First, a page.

Brexit Part One
by Michael Patrick O'Leary
This article appeared in Ceylon Today on Thursday July 7 2016.
George Bernard Shaw, an Irishman, once wrote: “Do not believe the laws of God were suspended for England because you were born here.”
David Cameron has post-dated his resignation as prime minister of the UK until October. English football manager, Roy Hodgson, resigned immediately after his team put in an appalling performance in the European Championship against Iceland. Iceland has a population of 330,000 and 100 professional players. Diehard England football fans always think that this time the World Cup or the Euros will be different – until they’re not.
Many in the EU will be grateful for the UK’s departure, breathing a sigh of relief that they will be spared British exceptionalism and superiority. They will be grateful that the fantasy that Britain is doing the EU a favour is at an end.
In the early 90s, I was talking to a EU insider who compared the behaviour of delegates from the UK and the Republic of Ireland. The Irish went to all the social events in Brussels and got to know everybody, and generally got what they wanted by way of charm and intelligence and working the system. The Brits complained a lot and went to bed early.
David Cameron promised to have a referendum on the UK’s membership of the EU in order to appease the Eurosceptics in the Conservative Party – those John Major called the “bastards”. This cynical ploy has not only led to the possible fragmentation of the EU, with far-right parties, which are strongly represented in the European Parliament, calling for similar exit referenda in their own nations, it certainly means the end of the UK.
Scotland, Northern Ireland and most major cities, including London, voted Remain. The referendum on Scottish independence in September 2014 resulted in a victory for those wanting to stay in the UK. I warned at the time that, although the victory could not be challenged, there could be serious consequences if the views of the 44% who wanted Scottish independence within the EU were not considered. In the general election of May 2015, the Scottish National Party won 56 of the 59 Scottish seats to become the third largest party in the Commons.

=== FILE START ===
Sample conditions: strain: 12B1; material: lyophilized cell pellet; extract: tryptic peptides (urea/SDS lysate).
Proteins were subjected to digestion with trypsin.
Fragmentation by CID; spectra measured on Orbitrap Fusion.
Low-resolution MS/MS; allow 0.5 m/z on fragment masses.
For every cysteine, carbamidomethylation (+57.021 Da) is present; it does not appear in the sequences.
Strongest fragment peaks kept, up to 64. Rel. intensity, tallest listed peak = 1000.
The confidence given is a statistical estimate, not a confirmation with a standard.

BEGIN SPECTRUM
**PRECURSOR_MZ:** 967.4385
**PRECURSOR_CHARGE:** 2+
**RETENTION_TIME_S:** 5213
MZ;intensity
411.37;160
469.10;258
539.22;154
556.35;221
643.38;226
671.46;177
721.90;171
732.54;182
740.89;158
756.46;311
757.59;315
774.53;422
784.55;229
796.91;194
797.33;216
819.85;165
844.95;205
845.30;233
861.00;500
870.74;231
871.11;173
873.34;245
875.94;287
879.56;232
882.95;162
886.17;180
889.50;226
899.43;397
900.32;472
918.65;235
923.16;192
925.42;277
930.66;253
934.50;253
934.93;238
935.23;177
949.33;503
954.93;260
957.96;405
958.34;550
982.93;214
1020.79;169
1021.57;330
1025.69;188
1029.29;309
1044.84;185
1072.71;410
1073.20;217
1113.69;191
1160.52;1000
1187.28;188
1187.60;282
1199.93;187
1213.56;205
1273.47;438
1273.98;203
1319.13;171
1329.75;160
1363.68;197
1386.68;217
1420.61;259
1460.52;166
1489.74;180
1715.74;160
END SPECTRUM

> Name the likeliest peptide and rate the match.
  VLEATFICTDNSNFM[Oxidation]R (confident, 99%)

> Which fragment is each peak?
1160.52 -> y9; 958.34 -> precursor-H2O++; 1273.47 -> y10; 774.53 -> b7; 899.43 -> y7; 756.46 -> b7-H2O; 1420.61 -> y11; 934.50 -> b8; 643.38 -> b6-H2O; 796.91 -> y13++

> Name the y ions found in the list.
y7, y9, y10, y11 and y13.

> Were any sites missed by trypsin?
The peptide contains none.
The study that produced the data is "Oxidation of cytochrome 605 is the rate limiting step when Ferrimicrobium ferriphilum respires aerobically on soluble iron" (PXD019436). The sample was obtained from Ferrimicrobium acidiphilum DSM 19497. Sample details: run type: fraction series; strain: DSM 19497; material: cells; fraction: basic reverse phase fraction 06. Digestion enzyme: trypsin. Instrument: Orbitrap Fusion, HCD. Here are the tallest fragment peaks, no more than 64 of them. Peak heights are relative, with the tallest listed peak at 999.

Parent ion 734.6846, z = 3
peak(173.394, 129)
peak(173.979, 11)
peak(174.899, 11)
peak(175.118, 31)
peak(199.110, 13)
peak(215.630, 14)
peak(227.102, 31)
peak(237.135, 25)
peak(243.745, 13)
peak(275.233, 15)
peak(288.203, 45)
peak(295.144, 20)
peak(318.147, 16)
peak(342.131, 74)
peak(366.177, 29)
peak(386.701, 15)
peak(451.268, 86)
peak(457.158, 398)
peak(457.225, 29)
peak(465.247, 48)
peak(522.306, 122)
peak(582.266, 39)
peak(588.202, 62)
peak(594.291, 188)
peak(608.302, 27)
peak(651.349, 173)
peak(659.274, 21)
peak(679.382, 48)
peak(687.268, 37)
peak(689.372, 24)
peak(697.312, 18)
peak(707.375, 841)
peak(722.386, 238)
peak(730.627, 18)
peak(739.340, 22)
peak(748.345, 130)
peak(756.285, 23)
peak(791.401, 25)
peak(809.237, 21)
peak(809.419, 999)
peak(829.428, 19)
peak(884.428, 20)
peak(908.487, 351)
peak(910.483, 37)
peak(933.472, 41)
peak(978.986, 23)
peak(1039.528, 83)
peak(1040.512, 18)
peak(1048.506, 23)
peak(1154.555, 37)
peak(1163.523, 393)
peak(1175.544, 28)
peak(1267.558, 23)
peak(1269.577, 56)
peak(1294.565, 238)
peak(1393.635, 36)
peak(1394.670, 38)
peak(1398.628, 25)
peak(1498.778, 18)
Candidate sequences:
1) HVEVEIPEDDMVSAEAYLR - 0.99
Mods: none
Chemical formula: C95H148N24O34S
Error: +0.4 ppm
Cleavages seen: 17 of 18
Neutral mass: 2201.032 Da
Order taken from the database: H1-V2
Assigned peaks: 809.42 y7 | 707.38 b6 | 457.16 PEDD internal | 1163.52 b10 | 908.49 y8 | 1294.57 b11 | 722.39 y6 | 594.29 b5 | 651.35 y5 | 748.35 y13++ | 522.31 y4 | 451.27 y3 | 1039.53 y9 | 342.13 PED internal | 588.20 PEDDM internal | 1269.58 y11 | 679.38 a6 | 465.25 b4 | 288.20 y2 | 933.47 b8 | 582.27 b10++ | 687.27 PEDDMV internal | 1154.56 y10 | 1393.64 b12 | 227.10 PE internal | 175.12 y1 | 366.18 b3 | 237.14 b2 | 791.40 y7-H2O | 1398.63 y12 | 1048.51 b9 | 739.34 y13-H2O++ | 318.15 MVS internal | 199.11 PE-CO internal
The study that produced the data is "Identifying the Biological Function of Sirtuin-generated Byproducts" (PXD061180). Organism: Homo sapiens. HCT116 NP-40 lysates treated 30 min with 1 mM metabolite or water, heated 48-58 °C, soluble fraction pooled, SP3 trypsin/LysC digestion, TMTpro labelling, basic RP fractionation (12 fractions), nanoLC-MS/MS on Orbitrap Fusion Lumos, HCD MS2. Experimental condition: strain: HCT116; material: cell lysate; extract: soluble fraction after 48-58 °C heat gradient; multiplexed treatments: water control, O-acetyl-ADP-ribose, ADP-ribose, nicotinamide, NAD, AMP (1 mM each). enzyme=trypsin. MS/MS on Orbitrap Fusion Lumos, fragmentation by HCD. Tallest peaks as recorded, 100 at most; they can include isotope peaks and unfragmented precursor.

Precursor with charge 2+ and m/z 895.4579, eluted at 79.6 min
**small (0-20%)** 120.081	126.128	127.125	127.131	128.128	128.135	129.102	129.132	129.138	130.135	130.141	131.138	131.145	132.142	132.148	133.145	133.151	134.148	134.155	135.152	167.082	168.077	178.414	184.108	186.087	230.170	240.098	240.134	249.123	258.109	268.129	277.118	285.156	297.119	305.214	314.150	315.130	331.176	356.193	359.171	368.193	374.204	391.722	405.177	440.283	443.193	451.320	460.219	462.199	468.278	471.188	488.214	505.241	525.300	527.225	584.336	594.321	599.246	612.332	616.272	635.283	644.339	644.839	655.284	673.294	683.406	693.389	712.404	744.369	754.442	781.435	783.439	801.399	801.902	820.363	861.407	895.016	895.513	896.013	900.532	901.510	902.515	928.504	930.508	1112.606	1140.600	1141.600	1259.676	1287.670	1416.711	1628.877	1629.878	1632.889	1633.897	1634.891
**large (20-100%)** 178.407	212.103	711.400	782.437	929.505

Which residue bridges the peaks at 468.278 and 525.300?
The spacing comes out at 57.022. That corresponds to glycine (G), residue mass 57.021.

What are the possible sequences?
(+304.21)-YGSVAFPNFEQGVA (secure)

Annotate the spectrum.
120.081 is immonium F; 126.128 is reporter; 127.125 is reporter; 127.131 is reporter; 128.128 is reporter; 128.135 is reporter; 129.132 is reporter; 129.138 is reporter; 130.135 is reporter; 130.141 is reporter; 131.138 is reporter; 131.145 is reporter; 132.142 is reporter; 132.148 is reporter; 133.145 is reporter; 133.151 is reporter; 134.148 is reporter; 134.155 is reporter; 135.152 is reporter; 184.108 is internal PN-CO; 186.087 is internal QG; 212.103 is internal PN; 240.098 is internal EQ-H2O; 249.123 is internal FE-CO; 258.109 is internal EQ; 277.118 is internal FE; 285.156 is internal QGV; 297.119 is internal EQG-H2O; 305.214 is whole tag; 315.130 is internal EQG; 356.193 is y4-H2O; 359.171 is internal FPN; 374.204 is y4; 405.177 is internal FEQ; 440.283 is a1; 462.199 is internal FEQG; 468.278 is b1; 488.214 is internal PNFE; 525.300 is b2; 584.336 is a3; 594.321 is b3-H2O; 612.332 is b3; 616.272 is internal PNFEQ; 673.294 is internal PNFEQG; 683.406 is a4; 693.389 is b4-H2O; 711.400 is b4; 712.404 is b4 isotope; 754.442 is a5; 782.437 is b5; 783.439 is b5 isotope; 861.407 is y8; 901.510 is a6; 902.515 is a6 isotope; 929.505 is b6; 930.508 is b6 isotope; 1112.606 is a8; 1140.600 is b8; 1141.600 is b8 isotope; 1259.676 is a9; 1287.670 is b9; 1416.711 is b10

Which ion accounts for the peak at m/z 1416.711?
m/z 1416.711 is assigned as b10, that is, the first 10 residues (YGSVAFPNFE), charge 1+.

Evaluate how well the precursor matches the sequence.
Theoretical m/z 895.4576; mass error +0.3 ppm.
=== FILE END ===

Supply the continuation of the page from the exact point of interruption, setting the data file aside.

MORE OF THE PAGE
Cameron’s legacy on Ireland could be an end to the peace process. An important element of the Good Friday Agreement was that the terrorists’ goal of a united Ireland was subsumed because the Republic of Ireland and Northern Ireland were both co-operating within the EU. Cameron’s legacy will be the re-erecting of the border between the six counties and the 26 counties – with all the tensions that will bring. Another scenario, however, is that Northern Ireland might join the Republic – Sinn Fein have already called for a referendum on removing the border. In a bizarre twist, Ian Paisley Jr, son of the fire-breathing pastor who bellowed “No surrender!” has advised his constituents to apply for Irish passports. Another border issue now looks rather different – in Gibraltar, 95% voted to Remain, so that outpost of doughty Englishness may become part of Spain to stay in the EU.
What Was the Plan?
Some of the more cogent arguments for remaining made by derided “experts” indicated that a divorce after 43 years of marriage was likely to be extremely complicated, messy and acrimonious. Disentangling trade agreements and establishing a host of new bi-lateral agreements with individual states will be a nightmarish task which will take decades and require the input of armies of experts and bureaucrats.
The foreign secretary, Philip Hammond warned that the Leavites needed to tell voters how they planned to reconcile “mutually incompatible” promises made during the referendum campaign over restricting immigration at the same time as continuing free trade.
That Is Not What We Meant at All